Executive recruiters consistently hear from clients – “we chose the candidate because we felt he had the right chemistry.” While this sounds good, how do you define Chemistry? Our clients seem to know when the right candidate is interviewed instinctively and usually assign the description to chemistry or fit.

Is chemistry the butterflies in the stomach feeling when you meet someone and know they are the right person? “That’s the one!” How do you explain this to your board of directors and your CEO? “I just know,” in today’s work environment, and speaking solely of feeling, not fact, might just get a CEO terminated for exercising poor judgment.

How can you define chemistry, then? I define chemistry as a combination of can do, will do, want to do, and compatibility within the current company’s team– whether your company is a Fortune 100 or a start-up. All businesses have systems, and these systems operate on top of “values,” “moral tenants,” and “viewpoints of senior management.” It has also been explained as “the way we do things.” Every company has systems influenced by the CEO and Board of Directors. How does the CEO conduct business? How does he/she prefer to communicate? Does the CEO manage with integrity and grace, or are they more directive? Does the CEO communicate their intentions clearly and drive for results openly? How is influence managed in the organization? Is the CEO’s work style dominant or collaborative?

Let’s compare a couple of my clients – both CEOs. One CEO is what I consider a people gatherer – he creates a positive work environment, employs humor, has high integrity, is a transparent communicator, and is very upbeat. I have another very bright CEO client who likes to feel in control, and sometimes has difficulty managing his emotions. Both CEOs have exceptional success track records and are now running successful companies. As you can surmise, both companies have very different cultures due to their very different leaders. Both companies have highly talented yet very different cultures and, consequently, different personality types working for them.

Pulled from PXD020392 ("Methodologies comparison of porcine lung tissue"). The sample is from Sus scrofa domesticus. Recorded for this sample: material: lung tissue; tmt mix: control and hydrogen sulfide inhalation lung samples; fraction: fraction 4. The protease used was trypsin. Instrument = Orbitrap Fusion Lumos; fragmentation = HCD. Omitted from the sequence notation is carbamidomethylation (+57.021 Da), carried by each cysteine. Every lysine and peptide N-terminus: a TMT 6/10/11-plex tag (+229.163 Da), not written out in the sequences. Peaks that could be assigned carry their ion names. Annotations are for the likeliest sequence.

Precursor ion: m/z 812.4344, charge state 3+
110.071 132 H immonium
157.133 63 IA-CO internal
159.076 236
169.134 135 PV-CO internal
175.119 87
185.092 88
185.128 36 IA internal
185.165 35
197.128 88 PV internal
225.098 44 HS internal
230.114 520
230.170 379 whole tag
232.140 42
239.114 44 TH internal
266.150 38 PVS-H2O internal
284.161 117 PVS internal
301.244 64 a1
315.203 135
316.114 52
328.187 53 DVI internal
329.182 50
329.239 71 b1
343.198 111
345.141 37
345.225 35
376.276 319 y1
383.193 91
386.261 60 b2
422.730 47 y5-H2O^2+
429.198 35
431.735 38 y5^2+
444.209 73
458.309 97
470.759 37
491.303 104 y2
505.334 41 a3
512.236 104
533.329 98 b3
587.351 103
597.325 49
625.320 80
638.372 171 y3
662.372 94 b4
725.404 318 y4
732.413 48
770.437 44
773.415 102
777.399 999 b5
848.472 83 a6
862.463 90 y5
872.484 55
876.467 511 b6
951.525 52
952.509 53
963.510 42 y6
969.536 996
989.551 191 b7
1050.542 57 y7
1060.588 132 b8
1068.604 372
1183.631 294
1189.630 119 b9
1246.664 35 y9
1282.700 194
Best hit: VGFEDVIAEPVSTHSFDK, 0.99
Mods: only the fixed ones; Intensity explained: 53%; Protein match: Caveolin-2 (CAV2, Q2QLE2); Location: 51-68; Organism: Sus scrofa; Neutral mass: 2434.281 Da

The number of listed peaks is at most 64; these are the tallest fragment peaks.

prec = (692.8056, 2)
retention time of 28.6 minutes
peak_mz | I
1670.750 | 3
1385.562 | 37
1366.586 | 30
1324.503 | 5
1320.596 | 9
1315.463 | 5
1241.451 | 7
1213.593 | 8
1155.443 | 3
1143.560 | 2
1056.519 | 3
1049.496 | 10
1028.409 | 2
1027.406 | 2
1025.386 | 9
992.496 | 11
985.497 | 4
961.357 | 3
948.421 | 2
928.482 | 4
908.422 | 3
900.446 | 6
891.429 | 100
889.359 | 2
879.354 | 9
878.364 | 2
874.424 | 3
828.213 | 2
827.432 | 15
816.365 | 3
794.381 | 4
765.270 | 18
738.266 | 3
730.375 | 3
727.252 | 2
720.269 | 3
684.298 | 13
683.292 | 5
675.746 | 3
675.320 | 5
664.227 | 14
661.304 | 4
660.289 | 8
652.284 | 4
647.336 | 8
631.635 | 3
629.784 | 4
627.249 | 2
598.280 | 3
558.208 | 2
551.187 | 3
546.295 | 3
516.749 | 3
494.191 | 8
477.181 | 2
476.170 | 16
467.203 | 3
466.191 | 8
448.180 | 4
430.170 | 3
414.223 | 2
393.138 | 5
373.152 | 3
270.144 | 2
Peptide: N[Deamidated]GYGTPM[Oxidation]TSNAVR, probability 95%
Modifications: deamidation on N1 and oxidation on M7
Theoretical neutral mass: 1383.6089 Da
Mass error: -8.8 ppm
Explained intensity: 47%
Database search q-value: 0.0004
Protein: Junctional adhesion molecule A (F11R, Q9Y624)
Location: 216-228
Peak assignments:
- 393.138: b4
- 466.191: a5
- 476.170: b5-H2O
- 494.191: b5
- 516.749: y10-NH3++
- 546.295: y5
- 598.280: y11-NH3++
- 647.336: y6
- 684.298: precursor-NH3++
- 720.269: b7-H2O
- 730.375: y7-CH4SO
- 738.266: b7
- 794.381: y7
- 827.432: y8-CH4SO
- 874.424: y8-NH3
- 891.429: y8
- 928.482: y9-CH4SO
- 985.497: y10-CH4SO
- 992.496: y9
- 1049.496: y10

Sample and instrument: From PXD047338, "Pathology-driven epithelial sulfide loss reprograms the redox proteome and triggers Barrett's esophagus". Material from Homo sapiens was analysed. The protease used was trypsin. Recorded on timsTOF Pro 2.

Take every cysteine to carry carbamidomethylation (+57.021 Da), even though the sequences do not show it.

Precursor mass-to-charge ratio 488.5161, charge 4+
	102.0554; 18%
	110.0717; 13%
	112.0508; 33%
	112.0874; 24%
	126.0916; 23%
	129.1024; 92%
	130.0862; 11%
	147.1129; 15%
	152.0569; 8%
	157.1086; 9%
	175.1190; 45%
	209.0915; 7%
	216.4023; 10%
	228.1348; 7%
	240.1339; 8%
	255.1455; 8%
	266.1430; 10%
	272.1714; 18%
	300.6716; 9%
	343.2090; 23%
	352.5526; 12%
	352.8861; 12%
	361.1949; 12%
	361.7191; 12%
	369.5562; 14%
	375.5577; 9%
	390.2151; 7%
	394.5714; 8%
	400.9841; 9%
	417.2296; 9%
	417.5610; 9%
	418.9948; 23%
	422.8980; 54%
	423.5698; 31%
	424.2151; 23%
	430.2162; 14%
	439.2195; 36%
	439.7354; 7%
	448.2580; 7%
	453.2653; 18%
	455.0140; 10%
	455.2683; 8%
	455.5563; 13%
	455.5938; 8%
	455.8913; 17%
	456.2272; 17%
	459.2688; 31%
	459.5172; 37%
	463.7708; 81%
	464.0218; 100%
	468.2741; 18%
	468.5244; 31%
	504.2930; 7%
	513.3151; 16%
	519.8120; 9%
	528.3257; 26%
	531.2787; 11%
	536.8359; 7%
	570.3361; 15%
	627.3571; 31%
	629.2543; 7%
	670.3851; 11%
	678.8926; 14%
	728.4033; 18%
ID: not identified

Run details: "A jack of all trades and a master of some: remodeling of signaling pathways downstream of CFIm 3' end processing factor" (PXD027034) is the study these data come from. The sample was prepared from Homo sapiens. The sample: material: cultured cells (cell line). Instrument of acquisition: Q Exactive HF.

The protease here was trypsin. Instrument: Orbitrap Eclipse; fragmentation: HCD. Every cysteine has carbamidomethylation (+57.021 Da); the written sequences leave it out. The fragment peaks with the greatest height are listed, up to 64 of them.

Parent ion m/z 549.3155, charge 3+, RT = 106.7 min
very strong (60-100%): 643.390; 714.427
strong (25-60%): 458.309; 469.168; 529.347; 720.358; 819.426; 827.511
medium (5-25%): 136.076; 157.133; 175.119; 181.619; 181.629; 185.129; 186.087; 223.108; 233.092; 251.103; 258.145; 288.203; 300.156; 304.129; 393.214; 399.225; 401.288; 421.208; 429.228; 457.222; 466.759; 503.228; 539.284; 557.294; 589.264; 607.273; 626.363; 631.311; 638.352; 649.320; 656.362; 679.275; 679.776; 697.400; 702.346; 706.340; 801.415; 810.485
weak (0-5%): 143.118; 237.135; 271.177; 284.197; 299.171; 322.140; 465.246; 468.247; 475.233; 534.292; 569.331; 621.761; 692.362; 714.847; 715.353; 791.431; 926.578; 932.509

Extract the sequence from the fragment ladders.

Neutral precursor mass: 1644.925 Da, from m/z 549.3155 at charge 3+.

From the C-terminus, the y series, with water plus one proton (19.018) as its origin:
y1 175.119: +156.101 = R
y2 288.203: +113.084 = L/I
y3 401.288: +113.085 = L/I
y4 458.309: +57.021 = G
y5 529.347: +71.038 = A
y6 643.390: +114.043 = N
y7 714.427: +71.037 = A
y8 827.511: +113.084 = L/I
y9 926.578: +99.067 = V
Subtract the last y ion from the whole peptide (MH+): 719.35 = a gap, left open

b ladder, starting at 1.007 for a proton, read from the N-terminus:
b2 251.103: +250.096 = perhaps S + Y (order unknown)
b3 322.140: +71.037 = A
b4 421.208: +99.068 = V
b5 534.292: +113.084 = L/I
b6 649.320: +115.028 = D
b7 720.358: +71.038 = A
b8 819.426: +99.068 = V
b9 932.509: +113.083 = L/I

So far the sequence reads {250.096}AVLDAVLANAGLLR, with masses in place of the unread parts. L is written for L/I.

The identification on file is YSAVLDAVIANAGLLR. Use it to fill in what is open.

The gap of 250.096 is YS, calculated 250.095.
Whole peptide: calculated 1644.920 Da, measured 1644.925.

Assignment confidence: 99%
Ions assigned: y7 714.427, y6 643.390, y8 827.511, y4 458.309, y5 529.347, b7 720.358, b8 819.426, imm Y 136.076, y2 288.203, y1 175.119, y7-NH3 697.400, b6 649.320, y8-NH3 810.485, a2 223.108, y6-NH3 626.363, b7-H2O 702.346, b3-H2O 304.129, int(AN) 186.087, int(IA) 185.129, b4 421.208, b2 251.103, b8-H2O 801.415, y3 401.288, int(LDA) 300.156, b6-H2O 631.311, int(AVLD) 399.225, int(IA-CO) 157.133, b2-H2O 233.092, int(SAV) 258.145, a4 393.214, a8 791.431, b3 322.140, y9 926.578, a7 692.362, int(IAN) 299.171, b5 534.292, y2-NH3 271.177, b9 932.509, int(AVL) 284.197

Determining chemistry depends on who you work with and is defined differently by different people. What is important to remember is to learn as much as you can about people, their workstyle, their communication style, and their ability to execute in different environments and not to rely on a feeling of mutual admiration alone.

Our recruiting process is well-defined and has a skills and cultural fit assessment component. It ensures we look for candidates who inspire chemistry as a feeling for our clients and can perform well in their businesses.